On 11th of October, Scottish Co-operative Party members voted for Richard Leonard MSP to receive their supporting nomination. Read more here. During the nomination process, both candidates were asked to provide statements. This appears below.

As a proud member of the Co-operative Party, I want to continue our work to build an open, outward-looking and diverse nation.

But the Labour Party and our wider family is always at its best when it is in power.

That’s why I don’t want to be a leader who just talks about fighting inequality, creating opportunity and ending austerity – I want to deliver equality, opportunity and economic growth as the next First Minister of Scotland.

As a son of Glasgow, I’m immensely proud of our parties’ shared history. It was in Glasgow that the first Scottish Co-op MP, Thomas Henderson, was elected in 1922, and Mary Barbour, a champion of co-operative principles, served as one of the city’s first female Baillie.

Scotland’s co-operative sector serves local people day in and day out; it is worth over £2.5billion to local communities and Scots are more likely to be co-operative members than anywhere else in the UK. That’s an incredible success story, but we need to be even more ambitious.

We must work together to double the size of Scotland’s 560-strong co-operative sector, putting it on a par like the economies of Germany or the US.

I will fight for employees and customers to be represented on the board of a People’s ScotRail, and demand that a re-regulated bus system is future- proofed when the Transport Bill comes to Parliament.

With so much more to be done to tackle Scotland’s housing crisis, we have to take the opportunity to embed collective ownership as new homes are built – and share the proceeds of our investment.

As First Minister I will deliver a Labour Housing Act, which will include:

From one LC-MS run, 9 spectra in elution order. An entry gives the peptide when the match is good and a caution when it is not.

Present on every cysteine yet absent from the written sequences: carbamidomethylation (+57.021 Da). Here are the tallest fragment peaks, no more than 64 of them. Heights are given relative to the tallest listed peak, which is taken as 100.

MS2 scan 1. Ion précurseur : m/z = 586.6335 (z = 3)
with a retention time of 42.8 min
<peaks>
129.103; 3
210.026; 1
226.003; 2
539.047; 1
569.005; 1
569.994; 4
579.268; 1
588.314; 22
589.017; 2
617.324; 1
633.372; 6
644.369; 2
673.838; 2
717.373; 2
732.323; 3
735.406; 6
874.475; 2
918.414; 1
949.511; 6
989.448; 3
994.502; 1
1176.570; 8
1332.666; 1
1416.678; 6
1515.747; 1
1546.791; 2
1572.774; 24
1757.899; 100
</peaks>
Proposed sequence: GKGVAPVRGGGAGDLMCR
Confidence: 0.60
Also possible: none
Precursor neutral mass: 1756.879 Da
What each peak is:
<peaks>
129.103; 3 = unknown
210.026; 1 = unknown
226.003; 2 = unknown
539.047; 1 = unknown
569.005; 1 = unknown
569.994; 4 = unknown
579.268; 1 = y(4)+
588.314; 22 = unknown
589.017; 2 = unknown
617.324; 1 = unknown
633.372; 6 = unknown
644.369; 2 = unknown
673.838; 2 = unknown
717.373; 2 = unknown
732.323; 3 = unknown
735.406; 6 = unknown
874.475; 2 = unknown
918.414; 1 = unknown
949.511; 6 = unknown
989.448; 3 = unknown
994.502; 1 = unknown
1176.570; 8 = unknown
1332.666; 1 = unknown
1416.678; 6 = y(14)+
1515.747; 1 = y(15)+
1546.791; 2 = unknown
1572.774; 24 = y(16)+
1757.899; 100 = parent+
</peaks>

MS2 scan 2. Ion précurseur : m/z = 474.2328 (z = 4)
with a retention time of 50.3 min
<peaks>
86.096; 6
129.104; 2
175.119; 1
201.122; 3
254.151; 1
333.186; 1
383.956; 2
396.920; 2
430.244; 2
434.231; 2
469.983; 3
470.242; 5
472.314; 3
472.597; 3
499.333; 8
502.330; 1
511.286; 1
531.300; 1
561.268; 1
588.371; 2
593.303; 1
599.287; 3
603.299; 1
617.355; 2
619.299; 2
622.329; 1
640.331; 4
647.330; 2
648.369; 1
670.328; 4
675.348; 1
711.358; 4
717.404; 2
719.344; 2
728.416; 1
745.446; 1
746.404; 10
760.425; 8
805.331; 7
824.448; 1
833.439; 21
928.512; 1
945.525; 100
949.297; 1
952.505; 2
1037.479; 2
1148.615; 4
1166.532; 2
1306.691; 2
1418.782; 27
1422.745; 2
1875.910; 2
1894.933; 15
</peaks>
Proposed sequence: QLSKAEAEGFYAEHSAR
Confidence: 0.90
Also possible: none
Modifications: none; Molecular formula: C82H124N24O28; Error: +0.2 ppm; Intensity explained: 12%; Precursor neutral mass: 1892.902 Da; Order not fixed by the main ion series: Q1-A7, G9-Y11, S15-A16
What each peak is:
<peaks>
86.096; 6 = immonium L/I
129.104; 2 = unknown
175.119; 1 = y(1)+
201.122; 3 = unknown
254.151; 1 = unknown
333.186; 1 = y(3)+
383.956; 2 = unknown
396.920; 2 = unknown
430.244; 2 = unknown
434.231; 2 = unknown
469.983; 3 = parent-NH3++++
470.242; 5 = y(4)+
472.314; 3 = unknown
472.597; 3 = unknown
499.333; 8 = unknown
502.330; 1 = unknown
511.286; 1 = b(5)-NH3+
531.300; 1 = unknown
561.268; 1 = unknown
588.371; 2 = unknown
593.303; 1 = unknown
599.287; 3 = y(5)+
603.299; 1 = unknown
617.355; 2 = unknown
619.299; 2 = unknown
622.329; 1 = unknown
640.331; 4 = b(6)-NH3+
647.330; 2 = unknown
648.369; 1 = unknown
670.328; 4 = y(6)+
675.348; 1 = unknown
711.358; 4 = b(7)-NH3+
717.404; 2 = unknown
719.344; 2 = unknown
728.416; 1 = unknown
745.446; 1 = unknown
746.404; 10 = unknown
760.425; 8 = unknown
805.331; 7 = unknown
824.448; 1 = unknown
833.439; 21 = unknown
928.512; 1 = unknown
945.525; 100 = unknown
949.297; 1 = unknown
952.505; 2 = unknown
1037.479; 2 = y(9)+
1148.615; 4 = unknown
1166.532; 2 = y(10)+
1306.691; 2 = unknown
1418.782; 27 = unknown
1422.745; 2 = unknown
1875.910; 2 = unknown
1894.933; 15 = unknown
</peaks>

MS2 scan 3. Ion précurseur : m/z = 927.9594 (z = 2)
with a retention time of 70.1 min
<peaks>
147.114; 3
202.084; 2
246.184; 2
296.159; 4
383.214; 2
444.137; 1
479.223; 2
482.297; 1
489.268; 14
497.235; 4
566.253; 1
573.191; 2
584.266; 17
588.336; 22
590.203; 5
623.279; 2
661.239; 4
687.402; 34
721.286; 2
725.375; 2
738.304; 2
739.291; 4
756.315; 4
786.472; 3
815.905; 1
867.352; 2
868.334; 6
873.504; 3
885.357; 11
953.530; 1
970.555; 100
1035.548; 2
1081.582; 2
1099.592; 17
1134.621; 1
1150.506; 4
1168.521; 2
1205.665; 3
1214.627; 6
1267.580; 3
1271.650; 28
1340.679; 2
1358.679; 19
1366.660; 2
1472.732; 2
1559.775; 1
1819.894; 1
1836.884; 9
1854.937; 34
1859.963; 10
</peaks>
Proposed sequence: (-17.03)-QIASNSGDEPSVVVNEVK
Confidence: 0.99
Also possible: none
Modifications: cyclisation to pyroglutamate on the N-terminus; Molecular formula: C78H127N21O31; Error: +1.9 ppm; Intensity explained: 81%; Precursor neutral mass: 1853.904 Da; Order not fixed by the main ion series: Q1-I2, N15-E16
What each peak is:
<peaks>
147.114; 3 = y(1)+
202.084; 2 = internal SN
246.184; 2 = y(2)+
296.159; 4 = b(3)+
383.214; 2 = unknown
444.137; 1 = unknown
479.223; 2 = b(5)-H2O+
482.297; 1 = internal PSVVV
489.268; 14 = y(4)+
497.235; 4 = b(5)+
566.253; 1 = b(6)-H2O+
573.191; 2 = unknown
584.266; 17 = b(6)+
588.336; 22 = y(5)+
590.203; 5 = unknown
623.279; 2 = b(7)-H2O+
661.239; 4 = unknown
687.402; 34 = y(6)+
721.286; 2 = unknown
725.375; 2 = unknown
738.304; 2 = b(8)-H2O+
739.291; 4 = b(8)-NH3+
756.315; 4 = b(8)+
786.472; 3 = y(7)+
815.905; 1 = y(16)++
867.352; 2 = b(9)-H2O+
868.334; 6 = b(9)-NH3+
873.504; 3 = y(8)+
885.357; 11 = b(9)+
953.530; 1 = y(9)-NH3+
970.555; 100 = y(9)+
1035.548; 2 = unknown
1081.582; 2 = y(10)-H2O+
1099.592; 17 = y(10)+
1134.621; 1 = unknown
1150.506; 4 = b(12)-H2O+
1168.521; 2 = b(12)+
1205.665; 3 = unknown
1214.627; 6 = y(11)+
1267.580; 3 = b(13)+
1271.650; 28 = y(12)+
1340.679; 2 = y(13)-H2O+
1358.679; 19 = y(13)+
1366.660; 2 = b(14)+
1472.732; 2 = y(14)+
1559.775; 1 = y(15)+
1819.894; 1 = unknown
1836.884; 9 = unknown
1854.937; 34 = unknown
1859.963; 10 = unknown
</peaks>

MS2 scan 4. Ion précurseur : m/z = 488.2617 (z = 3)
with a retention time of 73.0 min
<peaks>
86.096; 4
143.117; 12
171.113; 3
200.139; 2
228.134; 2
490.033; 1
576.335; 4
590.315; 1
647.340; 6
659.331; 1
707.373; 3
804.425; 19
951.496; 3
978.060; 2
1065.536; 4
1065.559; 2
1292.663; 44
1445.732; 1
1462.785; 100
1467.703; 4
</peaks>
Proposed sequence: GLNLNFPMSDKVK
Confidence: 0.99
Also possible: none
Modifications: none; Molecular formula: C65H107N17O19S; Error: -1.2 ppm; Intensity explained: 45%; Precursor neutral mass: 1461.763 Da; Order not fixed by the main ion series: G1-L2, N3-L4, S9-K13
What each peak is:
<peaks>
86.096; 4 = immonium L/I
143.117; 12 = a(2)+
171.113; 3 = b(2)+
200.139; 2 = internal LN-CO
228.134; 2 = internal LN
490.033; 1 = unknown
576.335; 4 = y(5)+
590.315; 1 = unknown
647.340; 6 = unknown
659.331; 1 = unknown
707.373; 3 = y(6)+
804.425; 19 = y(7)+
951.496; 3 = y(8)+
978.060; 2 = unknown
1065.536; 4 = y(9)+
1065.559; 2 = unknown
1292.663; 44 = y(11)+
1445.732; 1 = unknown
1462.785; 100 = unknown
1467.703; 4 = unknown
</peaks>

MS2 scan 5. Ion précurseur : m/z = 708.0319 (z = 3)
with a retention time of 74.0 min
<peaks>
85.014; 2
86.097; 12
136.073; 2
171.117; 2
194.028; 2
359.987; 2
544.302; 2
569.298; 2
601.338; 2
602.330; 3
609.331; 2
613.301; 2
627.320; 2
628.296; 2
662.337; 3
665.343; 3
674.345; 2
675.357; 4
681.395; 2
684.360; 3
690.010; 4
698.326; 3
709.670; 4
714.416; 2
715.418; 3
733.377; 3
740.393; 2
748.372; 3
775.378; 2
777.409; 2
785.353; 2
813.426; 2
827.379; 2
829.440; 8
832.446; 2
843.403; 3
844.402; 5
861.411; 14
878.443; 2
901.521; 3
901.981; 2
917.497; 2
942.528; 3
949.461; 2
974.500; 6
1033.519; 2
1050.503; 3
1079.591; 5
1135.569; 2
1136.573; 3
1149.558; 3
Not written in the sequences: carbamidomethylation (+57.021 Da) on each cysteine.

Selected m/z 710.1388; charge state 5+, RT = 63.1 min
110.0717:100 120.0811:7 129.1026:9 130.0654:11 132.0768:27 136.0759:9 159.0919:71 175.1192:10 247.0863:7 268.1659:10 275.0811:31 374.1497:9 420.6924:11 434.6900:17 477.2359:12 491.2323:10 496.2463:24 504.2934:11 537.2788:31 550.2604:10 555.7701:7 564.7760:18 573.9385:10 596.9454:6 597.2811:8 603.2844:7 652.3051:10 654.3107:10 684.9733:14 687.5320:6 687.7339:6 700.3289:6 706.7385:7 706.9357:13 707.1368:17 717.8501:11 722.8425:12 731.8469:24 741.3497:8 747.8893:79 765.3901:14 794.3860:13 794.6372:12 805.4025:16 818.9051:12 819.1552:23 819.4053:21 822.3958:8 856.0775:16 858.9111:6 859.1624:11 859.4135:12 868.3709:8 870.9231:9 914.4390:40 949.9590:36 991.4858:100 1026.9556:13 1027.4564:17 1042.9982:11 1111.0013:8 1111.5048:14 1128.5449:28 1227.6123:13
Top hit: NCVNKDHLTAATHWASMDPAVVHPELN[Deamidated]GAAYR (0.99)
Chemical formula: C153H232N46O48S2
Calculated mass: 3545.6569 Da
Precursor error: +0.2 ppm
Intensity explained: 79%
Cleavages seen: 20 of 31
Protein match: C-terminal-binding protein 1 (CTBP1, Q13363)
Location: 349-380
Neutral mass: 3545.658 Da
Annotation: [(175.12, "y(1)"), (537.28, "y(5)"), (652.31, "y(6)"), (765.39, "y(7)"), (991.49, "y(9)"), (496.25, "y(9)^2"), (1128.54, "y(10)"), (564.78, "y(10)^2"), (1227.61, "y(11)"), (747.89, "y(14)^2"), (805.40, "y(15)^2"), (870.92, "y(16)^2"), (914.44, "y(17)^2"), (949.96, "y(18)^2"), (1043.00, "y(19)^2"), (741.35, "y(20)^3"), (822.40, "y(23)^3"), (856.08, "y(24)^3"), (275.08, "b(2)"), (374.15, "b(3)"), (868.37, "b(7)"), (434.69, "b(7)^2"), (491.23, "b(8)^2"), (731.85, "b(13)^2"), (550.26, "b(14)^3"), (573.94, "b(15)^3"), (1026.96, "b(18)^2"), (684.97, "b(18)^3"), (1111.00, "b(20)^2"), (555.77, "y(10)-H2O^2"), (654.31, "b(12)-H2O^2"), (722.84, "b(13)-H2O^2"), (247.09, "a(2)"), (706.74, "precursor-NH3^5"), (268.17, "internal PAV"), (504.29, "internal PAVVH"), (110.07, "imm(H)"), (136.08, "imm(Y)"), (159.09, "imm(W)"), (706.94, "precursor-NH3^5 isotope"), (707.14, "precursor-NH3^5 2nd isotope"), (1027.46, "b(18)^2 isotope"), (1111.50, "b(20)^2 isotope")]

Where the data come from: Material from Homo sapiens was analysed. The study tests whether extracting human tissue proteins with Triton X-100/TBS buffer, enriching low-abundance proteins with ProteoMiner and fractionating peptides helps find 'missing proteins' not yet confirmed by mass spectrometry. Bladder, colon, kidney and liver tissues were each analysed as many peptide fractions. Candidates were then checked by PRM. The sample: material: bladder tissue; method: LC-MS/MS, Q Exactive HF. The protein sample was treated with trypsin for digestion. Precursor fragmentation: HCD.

• Targets to facilitate and increase the number of housing cooperatives.
  • Support for credit unions and councils to create local mortgage schemes.
  • Simplified rules for community energy generation projects.

We need to promote and learn from modern day pioneers in the sector. West Whitlawburn, Lister, and the Edinburgh Student housing co-ops, as well as the Harlaw Hydro and Edinburgh Solar co-ops, these are just a few examples of how our economy must be rebuilt to help local people.

A Labour Scottish Government that I lead will overhaul how we invest and procure goods to enable social enterprises and co-operatives to grow.

Co-operative Development Scotland must be reviewed and strengthened as its own national agency, embedded into an enterprise system which is regionally organised – not centralised.

Ahead of the upcoming budget I will ensure that Scottish Labour pursues the extension of Business Rates exemptions for social enterprises and mutually-run organisations, such as worker co-operatives.

But we can only deliver this real change that people need if we win elections once again.

That’s why I’m standing in this contest, because I want to return Labour to power and ensure the next First Minister puts the Co-operative Party’s principles into practice.